Richard the Lionheart was killed at the siege of Châlus-Chabrol by a defender wielding a crossbow and carrying a frying pan as a shield

Henry II to Richard II, 250 years’ worth of Plantagenet kings in 500 plus pages. Written briskly and with humor, the narrative hits all the highlights of this era in British history without missing the low points, of which there were plenty, and debunking myths along the way. Henry II hid out in Ireland for a year to let things cool off after his knights killed Thomas Becket, before appearing in Canterbury to collapse sobbing on Becket’s tomb.

He spent the rest of the day and also the whole of the following night in bitterness of soul, given over to prayer and sleeplessness, and continuing his fast for three days…With this extraordinary show of public penance Henry had won the most important propaganda battle of the war.

A cynic and a pragmatist, that was our Henry, but there was evidently no wearing of a hair shirt or walking barefoot to the shrine. Jones also proves absolutely my theory that everything in history is personal. Geoffry of Anjou was

a tall, bumptious teenager [who] liked to wear a sprig of bright yellow broom blossom (Planta genista in Latin) in his hair…Despite all this [his bride, Henry I’s daughter] Mathilda was underwhelmed. Geoffrey was eleven years her junior, and Normans saw Angevins as barbarians who murdered priests, desecrated churches, and had appalling table manners.

Boy, it’s those table manners that will get you, every time. From this joyous union came the aforesaid Henry II, who with Eleanor of Aquitaine spawned first Richard I, aka the Lionheart, who it turns out wasn’t gay after all, who spent a cumulative one year of his eleven-year reign in England, and who was killed at the siege of Châlus-Chabrol by a defender wielding a crossbow and carrying a frying pan as a shield (I just eat this stuff up with a spoon).

Henry and Eleanor also parented, badly, the execrable John I of Magna Carta fame. John reigned for seventeen years. To the English it must have felt like seventy. The Magna Carta, however much we look backward today and see it graven in stone as a monument to the beginnings of the rights of man, was not a done deal. Jones writes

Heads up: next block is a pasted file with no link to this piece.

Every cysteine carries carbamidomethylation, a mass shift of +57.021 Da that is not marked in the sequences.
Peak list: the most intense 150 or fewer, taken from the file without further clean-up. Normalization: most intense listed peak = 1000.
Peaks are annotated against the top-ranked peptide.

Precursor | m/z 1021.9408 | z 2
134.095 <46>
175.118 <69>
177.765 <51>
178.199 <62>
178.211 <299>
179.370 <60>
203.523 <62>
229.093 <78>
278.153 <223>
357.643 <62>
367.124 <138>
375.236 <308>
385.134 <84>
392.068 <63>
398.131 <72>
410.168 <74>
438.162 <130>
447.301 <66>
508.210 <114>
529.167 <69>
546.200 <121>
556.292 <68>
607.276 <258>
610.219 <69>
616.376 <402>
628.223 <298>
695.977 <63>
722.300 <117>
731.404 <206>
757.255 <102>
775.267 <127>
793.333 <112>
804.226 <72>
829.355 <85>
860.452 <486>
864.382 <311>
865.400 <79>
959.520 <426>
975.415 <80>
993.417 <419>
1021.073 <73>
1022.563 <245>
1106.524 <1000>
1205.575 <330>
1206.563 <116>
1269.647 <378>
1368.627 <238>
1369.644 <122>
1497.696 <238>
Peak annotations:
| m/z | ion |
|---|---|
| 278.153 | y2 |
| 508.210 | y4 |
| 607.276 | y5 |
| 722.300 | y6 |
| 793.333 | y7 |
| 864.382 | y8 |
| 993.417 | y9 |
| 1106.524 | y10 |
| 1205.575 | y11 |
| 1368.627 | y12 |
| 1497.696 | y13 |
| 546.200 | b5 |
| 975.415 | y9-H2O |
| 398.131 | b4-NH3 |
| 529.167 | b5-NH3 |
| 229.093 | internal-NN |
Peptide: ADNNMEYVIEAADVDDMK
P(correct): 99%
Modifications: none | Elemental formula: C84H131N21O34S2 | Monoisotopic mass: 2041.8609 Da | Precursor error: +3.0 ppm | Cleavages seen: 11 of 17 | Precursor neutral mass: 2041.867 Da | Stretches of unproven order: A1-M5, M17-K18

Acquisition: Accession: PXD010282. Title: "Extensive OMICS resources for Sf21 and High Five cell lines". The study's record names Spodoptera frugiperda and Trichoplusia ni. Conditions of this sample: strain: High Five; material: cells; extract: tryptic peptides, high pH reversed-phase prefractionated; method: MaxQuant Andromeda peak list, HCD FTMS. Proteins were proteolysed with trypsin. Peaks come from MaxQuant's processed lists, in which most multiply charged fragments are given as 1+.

This was nothing more than a contractual basis for civil war. Stating that a king should govern according to the law and making sure that he did so were, it turned out, quite separate matters. These questions would lie at the heart of every major disagreement between king and country for centuries to come.

John himself started chipping away at it immediately, as did every Plantagenet king who followed him, which gave rise to uprising after revolt after rebellion, and to more than one French invasion welcomed with open arms by the locals, who had had about enough of the English nobles turning their back yards into abattoirs. One of the rallying cries for the rebels was the death of young Arthur, the nearest claimant after John to England’s throne, and whom John most likely killed with his own hands in a drunken rage at Easter 1203. Contrast that John to the John who was fascinated by the law and who in his capacity as supreme judge of the land

…gave a reprieve to a little boy who had accidentally killed a friend by throwing a stone. He dismissed a case against a mentally deficient man who had confessed to a crime of which he was clearly innocent.

You could get whiplash, reading through John’s reign. Next up was Henry III, John’s nine year old son, a self-made saint and a man more comfortable with the outward pomposity of kingship than the hard work it took to maintain it. His son Edward I began his reign in prison and it would be ten years before he was crowned king but when he finally assumed the throne he kicked Scots and Welsh ass and built a bunch of castles that forever cemented England’s grip on the Welsh Marches, but whose expense bankrupted England time and again. And, Jones writes